Does it seem to you that there are even more ads on TV than ever?  Do you sometimes feel that you need to have you hand permanently poised over the fast forward button on your DVR? A study by Forrester Research and the Association of national Advertisers found that most advertisers feel that TV ads have lost their effectiveness.  Why?  Mostly because of what they term “clutter”, that spate of ads in each pod that is so thick that it all jumbles together in a big noisy blur.  While the 30 second spot is not necessarily in danger of demise, branded entertainment is getting a bigger chunk of advertiser dollars this year.  And behavioral targeting will certainly be in the next big wave of spend. Says MediaWeek,

“Contributing to dissatisfaction with the medium was a lack of new audience metrics beyond reach and frequency. Eight-two percent of respondents would like individual commercial ratings. Seventy-eight percent would like to more precisely target consumers.
‘As the overall marketing landscape is in the midst of a massive shift, so is the iconic medium of television,” said Bob Liodice, president and CEO of the ANA. “The standard methods of delivery and measurement need to adapt to what marketers today need: more specificity, greater effectiveness, and more detailed measurement. ROI is one of the most crucial aspects of marketing today, and the processes behind TV must be held to the same scrutiny as marketers.’ “

Three Ad Agencies Look to Next Year

December 11, 2009

It’s the end of the year, and all over the place predictions for next year are popping up like little mushrooms after a heavy rain. Most companies cannot wait to bid a fond farewell to this year of strife, and in a usual optimistic way, look to the future for better times.  Interpublic is no exception.  Its Magna unit of MediaBrands predicted that worldwide ad spending would rise close to 6% next year. Other agencies were a bit more hesitant to jump the gun on good news; Group M  and Zenith Optimedia both predict that worldwide spending will rise less than 1% next year.  All three, though, believe that digital media will be the horse that pulls the industry out of the doldrums.  Eventually.  And that emerging markets will be making the revenue.  Magna expects that growth in the US will be 0.2% next year while the other two agencies see next year as a continuation of decline. All told, in the first three quarters of the year, ad spending in the US declined 14.7% over last year, so pulling up some good news, while heartening, might be like pulling a rabbit out of a hat.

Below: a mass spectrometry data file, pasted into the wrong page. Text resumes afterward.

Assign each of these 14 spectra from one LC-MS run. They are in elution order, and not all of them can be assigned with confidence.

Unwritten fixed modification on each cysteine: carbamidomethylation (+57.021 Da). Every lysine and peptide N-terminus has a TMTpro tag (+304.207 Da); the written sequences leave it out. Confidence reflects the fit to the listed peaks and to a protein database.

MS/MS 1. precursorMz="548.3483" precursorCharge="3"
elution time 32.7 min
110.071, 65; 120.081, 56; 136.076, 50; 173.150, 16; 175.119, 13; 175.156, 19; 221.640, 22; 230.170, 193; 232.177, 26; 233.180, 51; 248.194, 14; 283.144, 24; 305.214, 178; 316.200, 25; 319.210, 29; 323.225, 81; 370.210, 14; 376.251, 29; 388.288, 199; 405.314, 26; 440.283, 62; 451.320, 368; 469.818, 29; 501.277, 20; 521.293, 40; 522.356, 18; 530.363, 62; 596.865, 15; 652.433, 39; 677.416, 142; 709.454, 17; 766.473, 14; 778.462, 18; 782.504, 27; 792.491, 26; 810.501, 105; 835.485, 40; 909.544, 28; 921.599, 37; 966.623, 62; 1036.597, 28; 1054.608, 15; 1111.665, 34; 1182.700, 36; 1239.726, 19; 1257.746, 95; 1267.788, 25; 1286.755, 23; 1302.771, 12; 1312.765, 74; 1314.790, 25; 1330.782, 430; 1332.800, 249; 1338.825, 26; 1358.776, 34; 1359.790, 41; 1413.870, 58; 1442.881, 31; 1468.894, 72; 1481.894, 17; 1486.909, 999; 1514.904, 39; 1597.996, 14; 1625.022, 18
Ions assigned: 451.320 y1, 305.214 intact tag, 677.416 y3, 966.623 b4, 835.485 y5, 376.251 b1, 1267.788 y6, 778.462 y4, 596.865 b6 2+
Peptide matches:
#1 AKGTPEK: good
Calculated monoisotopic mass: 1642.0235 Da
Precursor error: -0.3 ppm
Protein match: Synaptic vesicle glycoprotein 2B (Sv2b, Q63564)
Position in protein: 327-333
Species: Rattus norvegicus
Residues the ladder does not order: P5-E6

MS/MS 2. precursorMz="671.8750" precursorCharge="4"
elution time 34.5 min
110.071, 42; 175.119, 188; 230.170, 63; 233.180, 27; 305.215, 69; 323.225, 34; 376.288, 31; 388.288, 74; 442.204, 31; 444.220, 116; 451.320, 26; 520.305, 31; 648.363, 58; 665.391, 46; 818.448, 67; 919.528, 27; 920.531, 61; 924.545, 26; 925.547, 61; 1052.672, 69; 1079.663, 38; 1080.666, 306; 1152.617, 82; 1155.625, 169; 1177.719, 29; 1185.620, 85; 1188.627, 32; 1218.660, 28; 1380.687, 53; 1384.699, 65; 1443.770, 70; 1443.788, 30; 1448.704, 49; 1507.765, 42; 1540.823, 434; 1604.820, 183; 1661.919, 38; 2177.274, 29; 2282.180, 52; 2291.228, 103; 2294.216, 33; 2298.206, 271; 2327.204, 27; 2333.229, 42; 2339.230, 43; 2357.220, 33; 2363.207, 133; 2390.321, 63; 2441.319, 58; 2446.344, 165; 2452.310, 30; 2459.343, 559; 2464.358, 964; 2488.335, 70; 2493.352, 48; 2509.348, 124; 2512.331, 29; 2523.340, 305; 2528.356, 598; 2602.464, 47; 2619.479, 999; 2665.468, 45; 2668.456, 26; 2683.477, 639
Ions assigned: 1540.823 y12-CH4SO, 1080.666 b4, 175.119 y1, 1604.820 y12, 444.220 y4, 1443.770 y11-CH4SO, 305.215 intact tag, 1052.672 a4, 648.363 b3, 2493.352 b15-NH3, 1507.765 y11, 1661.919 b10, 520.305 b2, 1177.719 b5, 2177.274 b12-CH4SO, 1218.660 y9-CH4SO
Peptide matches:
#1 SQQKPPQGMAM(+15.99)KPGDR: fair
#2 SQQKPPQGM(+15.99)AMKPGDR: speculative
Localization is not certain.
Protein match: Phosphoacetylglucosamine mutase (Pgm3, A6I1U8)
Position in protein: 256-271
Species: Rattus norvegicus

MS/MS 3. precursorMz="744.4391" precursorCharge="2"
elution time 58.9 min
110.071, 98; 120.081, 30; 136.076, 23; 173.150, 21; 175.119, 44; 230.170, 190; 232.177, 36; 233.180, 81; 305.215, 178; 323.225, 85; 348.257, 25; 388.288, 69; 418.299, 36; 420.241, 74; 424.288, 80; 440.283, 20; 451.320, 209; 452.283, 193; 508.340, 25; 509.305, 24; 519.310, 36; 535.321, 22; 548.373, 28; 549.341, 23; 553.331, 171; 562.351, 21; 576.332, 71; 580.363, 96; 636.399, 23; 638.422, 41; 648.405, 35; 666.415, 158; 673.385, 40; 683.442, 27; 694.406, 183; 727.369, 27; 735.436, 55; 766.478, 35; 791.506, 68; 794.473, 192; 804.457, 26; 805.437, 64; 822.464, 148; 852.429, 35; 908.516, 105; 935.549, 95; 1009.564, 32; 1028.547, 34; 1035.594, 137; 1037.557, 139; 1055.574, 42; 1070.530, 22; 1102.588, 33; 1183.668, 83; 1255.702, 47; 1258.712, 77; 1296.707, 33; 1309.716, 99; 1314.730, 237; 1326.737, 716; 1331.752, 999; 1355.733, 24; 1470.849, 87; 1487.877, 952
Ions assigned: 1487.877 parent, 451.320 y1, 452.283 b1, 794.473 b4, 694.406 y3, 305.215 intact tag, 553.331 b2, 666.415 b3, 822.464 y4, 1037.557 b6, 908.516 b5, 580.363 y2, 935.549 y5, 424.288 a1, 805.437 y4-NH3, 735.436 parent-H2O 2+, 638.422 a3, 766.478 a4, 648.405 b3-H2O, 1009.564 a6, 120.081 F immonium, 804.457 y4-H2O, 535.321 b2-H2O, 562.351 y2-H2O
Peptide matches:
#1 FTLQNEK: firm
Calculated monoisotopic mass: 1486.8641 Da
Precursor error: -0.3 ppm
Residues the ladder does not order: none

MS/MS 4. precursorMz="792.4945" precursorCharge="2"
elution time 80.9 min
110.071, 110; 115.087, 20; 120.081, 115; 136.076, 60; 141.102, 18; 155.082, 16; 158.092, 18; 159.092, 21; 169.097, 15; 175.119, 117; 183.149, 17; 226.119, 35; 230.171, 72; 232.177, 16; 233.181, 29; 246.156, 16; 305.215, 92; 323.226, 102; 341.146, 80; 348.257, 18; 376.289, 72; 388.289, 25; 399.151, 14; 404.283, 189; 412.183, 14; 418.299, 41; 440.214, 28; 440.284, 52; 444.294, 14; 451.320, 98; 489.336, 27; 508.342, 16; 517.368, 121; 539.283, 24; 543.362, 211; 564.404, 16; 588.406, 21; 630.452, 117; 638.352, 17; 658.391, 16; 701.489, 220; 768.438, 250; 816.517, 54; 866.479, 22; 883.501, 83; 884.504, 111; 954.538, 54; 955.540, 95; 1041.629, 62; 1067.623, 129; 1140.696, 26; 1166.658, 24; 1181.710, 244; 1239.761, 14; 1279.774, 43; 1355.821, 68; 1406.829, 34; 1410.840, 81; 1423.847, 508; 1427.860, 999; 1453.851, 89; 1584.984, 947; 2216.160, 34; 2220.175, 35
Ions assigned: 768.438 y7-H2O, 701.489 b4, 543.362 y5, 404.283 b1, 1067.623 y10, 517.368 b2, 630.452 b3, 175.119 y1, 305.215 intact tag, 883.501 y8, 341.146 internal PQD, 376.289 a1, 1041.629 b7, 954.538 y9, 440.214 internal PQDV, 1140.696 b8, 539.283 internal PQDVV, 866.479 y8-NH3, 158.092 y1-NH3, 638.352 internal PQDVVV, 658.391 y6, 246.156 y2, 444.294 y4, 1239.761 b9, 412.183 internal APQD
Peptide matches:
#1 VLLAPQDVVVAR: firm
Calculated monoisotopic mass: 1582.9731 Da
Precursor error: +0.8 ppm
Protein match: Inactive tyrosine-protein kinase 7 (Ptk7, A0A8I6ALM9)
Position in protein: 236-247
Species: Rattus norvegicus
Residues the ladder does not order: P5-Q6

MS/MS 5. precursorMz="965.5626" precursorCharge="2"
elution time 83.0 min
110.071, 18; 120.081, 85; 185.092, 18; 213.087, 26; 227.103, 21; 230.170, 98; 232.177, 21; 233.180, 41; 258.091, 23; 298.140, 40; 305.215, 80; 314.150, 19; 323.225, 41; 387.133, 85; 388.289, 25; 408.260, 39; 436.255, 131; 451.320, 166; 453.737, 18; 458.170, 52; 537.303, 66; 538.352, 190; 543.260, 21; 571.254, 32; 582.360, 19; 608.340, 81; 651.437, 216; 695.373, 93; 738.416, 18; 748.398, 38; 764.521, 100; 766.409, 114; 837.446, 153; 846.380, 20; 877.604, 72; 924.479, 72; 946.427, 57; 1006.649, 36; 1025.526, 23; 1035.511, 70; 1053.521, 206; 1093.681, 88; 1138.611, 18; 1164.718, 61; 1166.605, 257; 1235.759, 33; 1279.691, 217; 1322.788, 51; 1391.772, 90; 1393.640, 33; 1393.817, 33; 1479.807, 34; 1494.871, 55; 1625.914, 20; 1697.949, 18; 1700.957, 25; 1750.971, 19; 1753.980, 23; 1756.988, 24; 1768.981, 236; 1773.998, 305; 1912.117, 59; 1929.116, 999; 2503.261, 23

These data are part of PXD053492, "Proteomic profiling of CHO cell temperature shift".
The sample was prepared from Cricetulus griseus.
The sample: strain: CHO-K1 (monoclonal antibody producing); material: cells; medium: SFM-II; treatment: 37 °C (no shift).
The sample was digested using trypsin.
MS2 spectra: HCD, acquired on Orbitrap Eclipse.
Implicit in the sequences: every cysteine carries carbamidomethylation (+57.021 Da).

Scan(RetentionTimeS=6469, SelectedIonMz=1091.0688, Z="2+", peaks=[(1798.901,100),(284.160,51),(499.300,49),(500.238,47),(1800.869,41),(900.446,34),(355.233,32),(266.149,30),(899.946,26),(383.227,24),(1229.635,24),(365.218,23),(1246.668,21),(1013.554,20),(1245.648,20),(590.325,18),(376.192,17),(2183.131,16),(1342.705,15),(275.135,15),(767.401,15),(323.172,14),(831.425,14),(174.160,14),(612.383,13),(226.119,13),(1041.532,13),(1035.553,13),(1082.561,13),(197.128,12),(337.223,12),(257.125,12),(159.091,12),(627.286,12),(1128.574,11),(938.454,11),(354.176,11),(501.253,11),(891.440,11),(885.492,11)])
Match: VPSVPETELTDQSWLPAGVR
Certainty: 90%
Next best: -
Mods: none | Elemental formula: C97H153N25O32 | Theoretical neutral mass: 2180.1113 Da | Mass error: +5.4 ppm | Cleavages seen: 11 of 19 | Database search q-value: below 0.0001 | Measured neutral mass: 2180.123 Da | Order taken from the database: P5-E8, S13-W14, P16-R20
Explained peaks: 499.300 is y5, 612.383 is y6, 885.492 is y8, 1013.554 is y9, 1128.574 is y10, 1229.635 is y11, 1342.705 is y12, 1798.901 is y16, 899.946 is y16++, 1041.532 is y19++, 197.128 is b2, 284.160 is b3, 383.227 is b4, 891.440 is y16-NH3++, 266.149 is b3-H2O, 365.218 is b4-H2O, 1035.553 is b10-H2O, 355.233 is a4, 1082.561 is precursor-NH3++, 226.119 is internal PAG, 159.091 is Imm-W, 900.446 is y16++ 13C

Video Search in Place of a Campaign?

October 30, 2009 spoke with Robert Davis of OgilvyInteractive about the emergence of video content as an ad tool.  Here’s what he had to say: “We are seeing a tremendous search value from video now. You can use video content almost as you use a banner ad or paid search — as a drive-to mechanism to your site…The search engines are out there and waiting. It’s only in the last six months that search and video are starting to gel. The traffic we can drive off of search is sometimes enough for a campaign that they don’t have to have a paid content.” (more…)

Should You Make Them Pay?

October 2, 2009

Free, fee, or something in between? This is the question that every content provider is asking, particularly, of course, news organizations. A study by Harvard Business School and USC’s Marshall School of Business took a look at twenty companies and their payment models, and how they fare.  They looked at four categories of payment: purely fee-based (think iTunes); purely ad-sponsored (i.e. Facebook); mixed models (WSJ) and tiered content (Linked In is an example).  What they found is that when a company uses a mixed model, as many newspapers are thinking of doing, they are in danger of losing their relevance as soon as a free version of the same content shows up.  In the case of WSJ, Murdoch is betting that their brand is so unique that its content is worth money.  And as long as they make sure that all of their content is worth money, they will be fine, if the study bears out. Because it’s not the oney part but the mixing part that puts these brands at risk.

Meeting the Challenges of Video Ads

October 2, 2009

The director of video strategy at Yahoo! Spoke at last week’s conference, and got an interview with her. She spoke about the challenges facing video advertising. She said that although standards continually change because “somebody does a cool interactive thing around social or mobile”, that’s a good thing.  The Web lends itself to a wide variety of types of ads that marketers can use.  Says, “Video ad standards were set last year by the IAB. Online advertisers can buy based on a variety of metrics like click-through, completion, engagement or brand lift. That can be challenging though when talking to TV buyers who are still accustomed to the simplicity of buying on TV. You can see a video of the interview here:

What About Next Year?

September 25, 2009

OK, so this year was a wash, advertising wise.  But where will the money go next year?  A bigger chunk of it will be online next year, says GroupM Interaction.  Globally, Internet advertising will rise about 11% in 2010 , and in the US it will be about 17% of all ad spending.  The biggest part of that will be in tried and true search advertising, but as we just mentioned, mobile will continue to grow.  Display advertising is the exception; it’s share of spend has been falling year after year for a while now.